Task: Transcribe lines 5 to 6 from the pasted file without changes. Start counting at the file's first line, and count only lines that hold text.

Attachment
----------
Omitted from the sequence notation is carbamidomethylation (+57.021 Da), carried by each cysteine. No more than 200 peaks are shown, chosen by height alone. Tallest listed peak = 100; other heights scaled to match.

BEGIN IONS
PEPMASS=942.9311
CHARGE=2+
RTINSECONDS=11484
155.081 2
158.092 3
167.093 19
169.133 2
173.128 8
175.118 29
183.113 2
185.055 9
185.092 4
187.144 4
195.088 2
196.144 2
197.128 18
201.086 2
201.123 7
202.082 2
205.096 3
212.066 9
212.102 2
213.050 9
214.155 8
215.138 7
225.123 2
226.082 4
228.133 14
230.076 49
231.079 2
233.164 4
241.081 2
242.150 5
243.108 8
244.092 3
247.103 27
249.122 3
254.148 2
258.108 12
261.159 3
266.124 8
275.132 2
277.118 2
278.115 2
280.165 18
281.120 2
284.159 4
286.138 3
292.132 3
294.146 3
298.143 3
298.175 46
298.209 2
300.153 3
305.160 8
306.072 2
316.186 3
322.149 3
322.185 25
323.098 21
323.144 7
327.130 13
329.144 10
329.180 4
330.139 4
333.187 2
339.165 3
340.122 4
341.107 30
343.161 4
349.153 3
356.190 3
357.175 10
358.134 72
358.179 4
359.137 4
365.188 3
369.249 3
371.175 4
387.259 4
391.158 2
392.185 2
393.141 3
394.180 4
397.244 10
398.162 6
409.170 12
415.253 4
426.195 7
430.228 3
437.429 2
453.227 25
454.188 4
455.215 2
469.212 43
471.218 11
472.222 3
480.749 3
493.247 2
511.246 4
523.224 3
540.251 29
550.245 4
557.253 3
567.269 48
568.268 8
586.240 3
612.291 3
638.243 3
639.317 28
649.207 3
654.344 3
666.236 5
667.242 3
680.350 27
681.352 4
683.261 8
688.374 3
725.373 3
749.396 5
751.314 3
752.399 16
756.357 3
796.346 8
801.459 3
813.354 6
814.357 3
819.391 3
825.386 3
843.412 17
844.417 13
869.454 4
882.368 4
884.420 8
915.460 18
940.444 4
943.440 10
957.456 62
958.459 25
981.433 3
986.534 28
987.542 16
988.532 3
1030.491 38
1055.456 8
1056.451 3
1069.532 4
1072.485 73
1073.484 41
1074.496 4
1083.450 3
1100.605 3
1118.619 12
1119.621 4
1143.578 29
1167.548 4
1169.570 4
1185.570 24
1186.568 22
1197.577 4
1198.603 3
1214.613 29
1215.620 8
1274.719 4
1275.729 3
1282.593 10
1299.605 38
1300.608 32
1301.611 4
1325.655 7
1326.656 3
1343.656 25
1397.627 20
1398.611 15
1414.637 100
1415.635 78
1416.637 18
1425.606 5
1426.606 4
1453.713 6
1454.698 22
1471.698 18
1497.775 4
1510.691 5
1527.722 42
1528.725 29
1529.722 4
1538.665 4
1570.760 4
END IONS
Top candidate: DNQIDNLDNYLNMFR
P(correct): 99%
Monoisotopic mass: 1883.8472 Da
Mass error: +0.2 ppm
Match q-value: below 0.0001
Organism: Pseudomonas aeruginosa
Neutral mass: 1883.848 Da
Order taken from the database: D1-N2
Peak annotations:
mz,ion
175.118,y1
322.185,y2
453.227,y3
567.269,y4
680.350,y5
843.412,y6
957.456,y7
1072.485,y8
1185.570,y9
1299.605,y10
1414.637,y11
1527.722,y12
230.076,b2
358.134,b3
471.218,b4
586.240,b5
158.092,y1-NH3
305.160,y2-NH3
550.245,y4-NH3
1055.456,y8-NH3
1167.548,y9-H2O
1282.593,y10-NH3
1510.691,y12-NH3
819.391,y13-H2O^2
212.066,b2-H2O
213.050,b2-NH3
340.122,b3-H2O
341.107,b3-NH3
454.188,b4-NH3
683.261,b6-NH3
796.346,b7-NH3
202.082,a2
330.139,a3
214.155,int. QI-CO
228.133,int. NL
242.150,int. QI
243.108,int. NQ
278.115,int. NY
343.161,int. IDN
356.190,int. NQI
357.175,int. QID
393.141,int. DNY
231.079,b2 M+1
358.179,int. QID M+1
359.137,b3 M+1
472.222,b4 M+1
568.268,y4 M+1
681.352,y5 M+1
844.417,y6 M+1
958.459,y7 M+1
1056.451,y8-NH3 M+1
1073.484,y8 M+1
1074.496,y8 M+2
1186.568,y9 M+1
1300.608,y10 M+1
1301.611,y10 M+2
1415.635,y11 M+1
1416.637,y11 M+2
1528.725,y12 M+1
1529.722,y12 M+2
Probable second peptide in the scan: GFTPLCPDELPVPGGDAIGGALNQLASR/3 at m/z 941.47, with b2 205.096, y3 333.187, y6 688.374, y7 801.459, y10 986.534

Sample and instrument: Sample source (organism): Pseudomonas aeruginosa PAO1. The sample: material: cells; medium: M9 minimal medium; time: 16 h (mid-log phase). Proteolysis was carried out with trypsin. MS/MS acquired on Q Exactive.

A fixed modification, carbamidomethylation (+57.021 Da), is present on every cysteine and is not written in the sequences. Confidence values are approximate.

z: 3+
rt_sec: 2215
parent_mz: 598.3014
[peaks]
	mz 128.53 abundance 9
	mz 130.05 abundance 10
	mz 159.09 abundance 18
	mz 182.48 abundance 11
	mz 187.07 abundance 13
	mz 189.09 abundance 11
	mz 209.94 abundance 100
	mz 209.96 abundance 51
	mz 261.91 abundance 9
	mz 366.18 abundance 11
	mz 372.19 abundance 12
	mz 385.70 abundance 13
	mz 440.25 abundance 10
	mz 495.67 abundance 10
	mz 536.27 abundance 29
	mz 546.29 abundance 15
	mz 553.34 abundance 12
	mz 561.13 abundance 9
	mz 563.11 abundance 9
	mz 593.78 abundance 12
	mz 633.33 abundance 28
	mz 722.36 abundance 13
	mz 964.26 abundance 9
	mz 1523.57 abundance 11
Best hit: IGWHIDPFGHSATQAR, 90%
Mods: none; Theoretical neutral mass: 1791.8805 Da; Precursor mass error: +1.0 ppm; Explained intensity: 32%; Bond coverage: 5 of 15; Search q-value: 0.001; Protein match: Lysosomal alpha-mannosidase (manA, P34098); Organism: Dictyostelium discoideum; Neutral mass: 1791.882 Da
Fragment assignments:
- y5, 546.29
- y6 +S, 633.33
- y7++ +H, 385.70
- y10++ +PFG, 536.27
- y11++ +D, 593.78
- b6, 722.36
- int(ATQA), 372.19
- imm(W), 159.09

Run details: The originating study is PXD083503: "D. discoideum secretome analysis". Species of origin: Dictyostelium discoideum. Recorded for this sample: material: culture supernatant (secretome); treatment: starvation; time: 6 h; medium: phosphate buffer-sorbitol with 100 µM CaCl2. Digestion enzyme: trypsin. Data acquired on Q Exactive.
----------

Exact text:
RTINSECONDS=11484
155.081 2